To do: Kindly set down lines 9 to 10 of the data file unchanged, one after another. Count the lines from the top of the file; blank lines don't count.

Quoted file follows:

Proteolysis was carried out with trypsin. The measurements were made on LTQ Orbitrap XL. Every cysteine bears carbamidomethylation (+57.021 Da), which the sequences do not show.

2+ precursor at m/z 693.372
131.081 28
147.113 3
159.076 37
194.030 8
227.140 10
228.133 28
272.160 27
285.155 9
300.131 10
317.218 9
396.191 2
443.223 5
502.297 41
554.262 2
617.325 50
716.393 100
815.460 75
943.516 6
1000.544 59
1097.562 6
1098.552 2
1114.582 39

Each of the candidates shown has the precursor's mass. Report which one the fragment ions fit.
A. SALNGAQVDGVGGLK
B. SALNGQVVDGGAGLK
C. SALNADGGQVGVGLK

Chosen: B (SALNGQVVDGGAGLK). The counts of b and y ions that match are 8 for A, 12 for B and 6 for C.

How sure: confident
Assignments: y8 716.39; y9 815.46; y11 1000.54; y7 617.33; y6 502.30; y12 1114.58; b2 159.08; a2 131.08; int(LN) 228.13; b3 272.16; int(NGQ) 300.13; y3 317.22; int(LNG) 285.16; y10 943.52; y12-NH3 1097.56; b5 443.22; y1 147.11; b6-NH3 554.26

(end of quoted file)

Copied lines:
272.160 27
285.155 9